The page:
Waterdown’s hotels at one time numbered nine, most of them located along Dundas Street. Originally known as the Kirk Hotel or Kirk House, this hotel was named after the family who operated it from 1888 when Patrick Kirk purchased the building, It was sold out of the Kirk family ownership in 1966.
In the hotel’s early days, a night’s lodging cost only $1.50 and whisky was 3 cents a glass. During its first years, the Kirk was one of the sites of local agricultural salesman John Prudhams annual banquet. A small stream once crossed through what has since become a parking lot and was used to save the building during the dramatic fire of 1922.
Built around a smaller house c. 1850 that faced onto Main Street, this elegant late Victorian house was the home of Waterdown’s first Reeve, Charles Sealey. Great care was taken by his builder to match the brick and wood work on the openings of the original house, so only an expert is now able to detect evidence of an earlier building. Chestnut Grove has since been designated as a property of architectural and historical interest. Charles Sealey reportedly gave the name to his 1880 house because of the many Horse Chestnut trees that used to grow on rear of the property that stretched as far north as Church Street. Miraculously, this building was not damaged in any of the 1906-1922 fires.
The site of what is now the Memorial Hall was originally occupied by a tall wooden building known as the Bell House and Tower; the tower housed an enormous cast iron bell that was rung during the workday to indicate curfew times and emergencies such as fires. Erected in 1874, it was the site of the village’s first election and council meetings. In 1920 the structure was declared unsafe. After its demolition the Waterdown Women’s Institute purchased the site and raised much of the funds to build a community hall to honour the Great War Veterans of 1914 to 1918. Construction began in 1922, and fortunately the building survived the fire of the same year. The bell from the original tower remains mounted in front of the Hall.
Originally the J.T. Stock Building, the northwest corner of Mill and Dundas Street has housed commercial businesses since 1855. Typical of the mid-1800s merchant store design that included living quarters above, this building was also home to the first telephone line in Waterdown, installed in 1882. Around 1900, it became a harness shop, but a few years later it was used by the Trader’s Bank and subsequently the Royal Bank, who purchased the building in 1912. It has also served as a bakery, confectionary, butcher, grocery shop, dress shop, and antiques store. Pickwick Books now uses the old bank safe to display world history books.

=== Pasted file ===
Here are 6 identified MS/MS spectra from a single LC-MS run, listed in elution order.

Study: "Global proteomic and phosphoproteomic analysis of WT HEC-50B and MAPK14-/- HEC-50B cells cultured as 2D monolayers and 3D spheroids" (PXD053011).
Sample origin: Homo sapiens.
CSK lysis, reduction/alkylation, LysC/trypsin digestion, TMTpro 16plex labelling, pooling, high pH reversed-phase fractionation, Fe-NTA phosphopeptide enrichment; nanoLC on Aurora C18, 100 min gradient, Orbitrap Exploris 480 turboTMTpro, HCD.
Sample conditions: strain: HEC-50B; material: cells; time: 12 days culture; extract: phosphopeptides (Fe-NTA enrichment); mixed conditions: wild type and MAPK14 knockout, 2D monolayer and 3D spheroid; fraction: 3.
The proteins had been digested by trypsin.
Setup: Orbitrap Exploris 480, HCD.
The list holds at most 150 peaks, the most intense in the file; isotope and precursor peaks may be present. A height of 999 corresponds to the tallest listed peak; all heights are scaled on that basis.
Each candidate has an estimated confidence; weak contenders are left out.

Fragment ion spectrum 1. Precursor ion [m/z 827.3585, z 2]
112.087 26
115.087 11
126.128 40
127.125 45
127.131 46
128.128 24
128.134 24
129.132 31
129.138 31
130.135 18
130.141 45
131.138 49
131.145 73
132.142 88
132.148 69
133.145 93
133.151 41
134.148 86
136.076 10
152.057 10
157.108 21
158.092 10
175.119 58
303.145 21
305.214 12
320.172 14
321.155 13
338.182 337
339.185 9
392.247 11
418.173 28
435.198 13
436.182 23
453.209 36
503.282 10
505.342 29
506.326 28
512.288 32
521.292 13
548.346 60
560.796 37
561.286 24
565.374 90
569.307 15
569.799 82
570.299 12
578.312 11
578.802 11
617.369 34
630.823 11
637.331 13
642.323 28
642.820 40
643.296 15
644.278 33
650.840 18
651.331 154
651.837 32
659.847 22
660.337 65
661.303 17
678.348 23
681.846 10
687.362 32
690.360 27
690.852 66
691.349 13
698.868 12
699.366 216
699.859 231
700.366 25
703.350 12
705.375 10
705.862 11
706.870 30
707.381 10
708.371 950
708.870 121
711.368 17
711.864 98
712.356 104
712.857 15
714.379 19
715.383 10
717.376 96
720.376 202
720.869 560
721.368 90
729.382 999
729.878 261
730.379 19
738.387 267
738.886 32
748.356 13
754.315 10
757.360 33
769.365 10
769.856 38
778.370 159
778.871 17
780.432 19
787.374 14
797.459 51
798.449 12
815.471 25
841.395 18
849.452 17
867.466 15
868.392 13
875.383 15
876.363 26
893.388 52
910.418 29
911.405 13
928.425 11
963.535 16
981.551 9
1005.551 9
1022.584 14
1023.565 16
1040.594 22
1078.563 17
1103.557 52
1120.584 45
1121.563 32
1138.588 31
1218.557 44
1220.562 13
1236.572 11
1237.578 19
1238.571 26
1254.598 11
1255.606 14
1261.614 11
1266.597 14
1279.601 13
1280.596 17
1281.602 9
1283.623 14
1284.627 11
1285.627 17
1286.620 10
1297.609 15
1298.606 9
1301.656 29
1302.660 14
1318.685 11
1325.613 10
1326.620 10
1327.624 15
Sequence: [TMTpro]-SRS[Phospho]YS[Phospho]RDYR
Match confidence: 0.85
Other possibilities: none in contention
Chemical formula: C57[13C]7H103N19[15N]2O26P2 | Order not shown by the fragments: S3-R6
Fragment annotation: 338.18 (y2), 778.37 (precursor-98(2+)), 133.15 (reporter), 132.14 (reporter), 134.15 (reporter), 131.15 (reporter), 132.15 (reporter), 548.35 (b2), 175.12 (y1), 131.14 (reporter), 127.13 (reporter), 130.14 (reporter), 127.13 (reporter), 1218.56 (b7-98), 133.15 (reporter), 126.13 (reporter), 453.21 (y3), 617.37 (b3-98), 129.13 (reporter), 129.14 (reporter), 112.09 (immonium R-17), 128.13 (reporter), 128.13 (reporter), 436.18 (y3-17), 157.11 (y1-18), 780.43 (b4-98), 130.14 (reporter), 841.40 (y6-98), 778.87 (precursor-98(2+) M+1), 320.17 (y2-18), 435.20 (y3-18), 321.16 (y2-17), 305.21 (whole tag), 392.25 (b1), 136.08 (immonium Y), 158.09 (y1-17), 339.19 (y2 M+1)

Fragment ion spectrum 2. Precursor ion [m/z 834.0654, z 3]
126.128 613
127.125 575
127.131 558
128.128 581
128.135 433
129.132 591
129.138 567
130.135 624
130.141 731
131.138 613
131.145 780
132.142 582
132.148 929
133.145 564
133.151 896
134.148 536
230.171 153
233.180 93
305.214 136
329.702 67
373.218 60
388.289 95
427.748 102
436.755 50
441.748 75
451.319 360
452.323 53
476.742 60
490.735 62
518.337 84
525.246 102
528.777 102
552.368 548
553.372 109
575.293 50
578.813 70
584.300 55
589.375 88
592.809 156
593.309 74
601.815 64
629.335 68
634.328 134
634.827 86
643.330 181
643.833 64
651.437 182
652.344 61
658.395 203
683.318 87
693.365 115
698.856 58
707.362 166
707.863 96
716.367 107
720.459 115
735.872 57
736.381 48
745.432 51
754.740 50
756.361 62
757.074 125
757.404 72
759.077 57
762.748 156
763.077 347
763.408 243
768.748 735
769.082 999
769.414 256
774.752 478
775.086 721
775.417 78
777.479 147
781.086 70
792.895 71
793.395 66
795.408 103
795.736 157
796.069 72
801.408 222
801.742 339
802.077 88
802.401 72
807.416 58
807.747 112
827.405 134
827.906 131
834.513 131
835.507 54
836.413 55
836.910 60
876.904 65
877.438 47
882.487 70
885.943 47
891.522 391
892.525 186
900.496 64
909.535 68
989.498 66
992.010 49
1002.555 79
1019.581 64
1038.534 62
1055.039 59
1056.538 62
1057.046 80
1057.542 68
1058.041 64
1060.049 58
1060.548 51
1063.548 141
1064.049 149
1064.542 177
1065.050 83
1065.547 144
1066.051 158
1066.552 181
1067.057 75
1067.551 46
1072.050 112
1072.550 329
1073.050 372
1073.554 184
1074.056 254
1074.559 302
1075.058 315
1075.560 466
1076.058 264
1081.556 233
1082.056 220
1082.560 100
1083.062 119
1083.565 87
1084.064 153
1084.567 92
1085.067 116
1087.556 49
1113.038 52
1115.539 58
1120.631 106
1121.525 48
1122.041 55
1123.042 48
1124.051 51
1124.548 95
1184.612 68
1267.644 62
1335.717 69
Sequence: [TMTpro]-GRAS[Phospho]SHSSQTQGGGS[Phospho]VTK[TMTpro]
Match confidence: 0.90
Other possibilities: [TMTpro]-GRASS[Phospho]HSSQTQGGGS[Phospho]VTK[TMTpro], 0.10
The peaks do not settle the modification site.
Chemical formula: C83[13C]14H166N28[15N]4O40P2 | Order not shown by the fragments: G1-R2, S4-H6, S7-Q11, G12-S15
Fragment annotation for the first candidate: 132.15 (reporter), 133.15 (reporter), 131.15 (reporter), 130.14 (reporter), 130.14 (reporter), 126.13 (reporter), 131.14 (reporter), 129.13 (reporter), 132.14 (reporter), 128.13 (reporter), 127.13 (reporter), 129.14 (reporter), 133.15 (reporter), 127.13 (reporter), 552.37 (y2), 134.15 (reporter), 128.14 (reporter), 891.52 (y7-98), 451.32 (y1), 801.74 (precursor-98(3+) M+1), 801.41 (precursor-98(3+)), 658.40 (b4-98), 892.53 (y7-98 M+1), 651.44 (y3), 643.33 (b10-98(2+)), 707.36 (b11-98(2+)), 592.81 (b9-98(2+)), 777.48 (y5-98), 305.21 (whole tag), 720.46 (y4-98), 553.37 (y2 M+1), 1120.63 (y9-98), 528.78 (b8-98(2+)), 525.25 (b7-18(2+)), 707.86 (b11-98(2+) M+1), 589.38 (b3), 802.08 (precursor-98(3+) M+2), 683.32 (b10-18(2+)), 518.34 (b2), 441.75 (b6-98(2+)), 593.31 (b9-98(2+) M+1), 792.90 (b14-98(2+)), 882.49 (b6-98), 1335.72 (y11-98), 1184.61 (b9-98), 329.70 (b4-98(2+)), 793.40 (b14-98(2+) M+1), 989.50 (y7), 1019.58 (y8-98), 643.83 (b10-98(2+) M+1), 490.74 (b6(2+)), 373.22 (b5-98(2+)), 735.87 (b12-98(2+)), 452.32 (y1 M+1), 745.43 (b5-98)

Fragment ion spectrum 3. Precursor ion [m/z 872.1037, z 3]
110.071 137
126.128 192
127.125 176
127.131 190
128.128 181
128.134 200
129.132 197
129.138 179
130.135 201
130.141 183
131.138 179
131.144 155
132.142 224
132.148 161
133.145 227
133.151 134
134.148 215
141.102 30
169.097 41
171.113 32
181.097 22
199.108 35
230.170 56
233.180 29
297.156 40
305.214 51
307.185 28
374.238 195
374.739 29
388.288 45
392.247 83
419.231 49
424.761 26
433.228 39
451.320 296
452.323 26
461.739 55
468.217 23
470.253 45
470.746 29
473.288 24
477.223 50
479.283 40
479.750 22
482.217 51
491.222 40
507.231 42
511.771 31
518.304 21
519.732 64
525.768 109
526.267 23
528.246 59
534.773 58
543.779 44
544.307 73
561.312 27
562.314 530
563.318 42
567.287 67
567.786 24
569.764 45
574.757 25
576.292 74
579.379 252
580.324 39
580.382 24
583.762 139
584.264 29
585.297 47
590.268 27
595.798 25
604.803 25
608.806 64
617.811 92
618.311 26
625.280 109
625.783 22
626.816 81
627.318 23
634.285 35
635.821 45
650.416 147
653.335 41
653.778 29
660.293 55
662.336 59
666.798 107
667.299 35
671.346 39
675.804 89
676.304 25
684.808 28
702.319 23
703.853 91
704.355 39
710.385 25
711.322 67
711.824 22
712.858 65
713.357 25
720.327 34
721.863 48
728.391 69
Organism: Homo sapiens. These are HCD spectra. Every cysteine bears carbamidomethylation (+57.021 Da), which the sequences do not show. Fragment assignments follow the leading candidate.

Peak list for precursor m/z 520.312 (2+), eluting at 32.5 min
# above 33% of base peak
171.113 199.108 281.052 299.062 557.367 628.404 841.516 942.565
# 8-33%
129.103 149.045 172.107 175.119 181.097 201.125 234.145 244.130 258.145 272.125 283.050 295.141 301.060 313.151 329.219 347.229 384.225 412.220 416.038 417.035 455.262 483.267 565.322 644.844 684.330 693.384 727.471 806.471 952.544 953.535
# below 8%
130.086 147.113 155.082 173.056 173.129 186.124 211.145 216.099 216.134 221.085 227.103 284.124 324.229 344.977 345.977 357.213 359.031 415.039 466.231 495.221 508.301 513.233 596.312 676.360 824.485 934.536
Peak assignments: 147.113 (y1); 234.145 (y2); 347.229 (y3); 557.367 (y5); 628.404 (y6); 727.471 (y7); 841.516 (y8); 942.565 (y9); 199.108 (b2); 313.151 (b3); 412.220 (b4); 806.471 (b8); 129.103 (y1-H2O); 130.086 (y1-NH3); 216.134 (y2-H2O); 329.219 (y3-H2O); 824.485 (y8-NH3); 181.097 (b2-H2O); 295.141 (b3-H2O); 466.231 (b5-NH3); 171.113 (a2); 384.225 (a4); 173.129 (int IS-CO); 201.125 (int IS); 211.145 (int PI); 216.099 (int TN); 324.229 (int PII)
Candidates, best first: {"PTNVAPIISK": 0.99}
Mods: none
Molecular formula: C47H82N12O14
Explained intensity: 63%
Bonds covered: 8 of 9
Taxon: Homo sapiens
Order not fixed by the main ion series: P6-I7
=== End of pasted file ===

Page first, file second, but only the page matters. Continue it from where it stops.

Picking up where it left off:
The name ‘Vinegar Hill’ has been used for this area of Waterdown since its beginnings, and may have been given because of the apple cider that was often produced on the numerous apple orchards and market gardens along the hill; without modern refrigeration, the cider fermented and developed a vinegary smell.
Although its structure has been changed many times over the years, Fred Carson & Sons built the first substantial bridge over the new rail tracks in 1911. The bridge was rebuilt in 1964/65 and again in 1993. In June 1966, hundreds of people stood on the new structure to watch the Waterdown South Railway Station go up in flames. Though Gaffney Construction Company had recently requested to dismantle the station by fire, Waterdown Reeve Orly Gunby denied permission as the summer months were unsuitable for controlled fires; however, vandals finished the job themselves.
Once leading down to the Vance House (later converted into the Waterdown South Railway Station) as well as Will Reid’s barn, Board Street was also the site of several small mills between 1835 and 1910. The coming of the railway through the Grindstone Creek valley forced these mills to close as the creek was rerouted to the west side of the valley and the railroad followed much of the original creek bed. Board Street led to the busy Waterdown South Rail station after the railroad opened in 1912.
Originally part of a Crown Grant to E.C. Griffin in 1837, this house is one of the oldest in the village. Ownership is unclear between 1839 and 1855, though it was owned by members of the Horning family between 1855 and 1863. The rear section of the house dates from the 1839-1855 period, while the front one-and-a-half-storey board and batten section dates from 1860 to 1870. One of its most impressive features was its wooden verandah which had ornate brackets, matching the trim on the gable.. During the first half of the twentieth century the backyard contained a large greenhouse, which was used for market gardening when William Balfour owned the house.